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date1 and date2 are not equal here because of the different Chronologies:

val formatter = ISODateTimeFormat.dateTimeNoMillis
val date1 = formatter.parseDateTime("2012-01-03T00:00:00Z")
val date2 = new DateTime(2012, 1, 3, 0, 0, DateTimeZone.UTC)
println(date1.getChronology) // ISOChronology[Europe/Bucharest]
println(date2.getChronology) // ISOChronology[UTC]
assert(date1 === date2)      // fails

Here they're equal though:

val formatter = ISODateTimeFormat.dateTimeNoMillis
val date1 = formatter.withZone(DateTimeZone.UTC).parseDateTime("2012-01-03T00:00:00Z")
val date2 = new DateTime(2012, 1, 3, 0, 0, DateTimeZone.UTC)
println(date1.getChronology) // ISOChronology[UTC]
println(date2.getChronology) // ISOChronology[UTC]
assert(date1 === date2)      // succeeds

I know DateTime instances should have same Chronologies in order to be treated as equal, but I would have expected that the Z designator in the string would make the formatter parse date1 in the UTC Chronology. I'm pretty sure I'm confused on the difference between Chronology and DateTimeZone, so I'd really appreciate if someone can point it out what exactly is that I'm conflating.

BTW, the code is in Scala and the assertions are from ScalaTest, but this shouldn't make any difference.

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1 Answer 1

up vote 2 down vote accepted

Parsing will create a date-time in the default time-zone unless it is further configured. The "Z" is taken into account, but the time-of-day is then adjusted as necessary to match your time-zone (Bucharest).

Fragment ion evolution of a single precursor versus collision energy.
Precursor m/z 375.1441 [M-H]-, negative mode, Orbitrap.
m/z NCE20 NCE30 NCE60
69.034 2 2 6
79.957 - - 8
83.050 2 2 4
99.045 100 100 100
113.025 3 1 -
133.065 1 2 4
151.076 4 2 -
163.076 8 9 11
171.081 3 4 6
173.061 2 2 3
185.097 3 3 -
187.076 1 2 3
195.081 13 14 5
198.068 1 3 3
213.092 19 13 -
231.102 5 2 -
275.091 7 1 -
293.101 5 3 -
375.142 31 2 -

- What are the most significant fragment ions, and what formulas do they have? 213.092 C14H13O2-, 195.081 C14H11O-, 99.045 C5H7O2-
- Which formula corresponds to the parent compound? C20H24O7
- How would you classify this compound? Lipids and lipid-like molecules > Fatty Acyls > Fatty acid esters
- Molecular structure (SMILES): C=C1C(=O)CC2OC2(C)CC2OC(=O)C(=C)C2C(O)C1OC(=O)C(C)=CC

val date1 = formatter.withOffsetParsed().parseDateTime("2012-01-03T00:00:00Z")

Add withOffsetParsed() to get the behaviour you want.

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Thanks for your response. I get it now, but IMHO the API is a bit counter-intuitive. The timezone designator is mandatory for parsing but actually ignored when the transformation to a DateTime object is done. What's the rationale? –  Ionuț G. Stan Oct 1 '12 at 13:18
    
@IonuțG.Stan: The timezone is not ignored at all, it's used to compute the precise point in the (universal) time, and then a DateTime is constructed corresponding to that instant of time in your current timezone. –  leonbloy Oct 1 '12 at 21:24
    
Try adding to you first example assert(date1.getMillis() == date2.getMillis())to verify that they correspond to the same "physical" instant of time. –  leonbloy Oct 1 '12 at 21:29
    
@leonbloy indeed, I understand they represent the same instant in time. What I don't understand is why it's using my local timezone when the string explicitly says UTC. That's what the Z is for, right? And the name of the method that fixes this behaviours, withOffsetParsed, sounds as if the timezone offset is never parsed without that explicit call. –  Ionuț G. Stan Oct 1 '12 at 22:23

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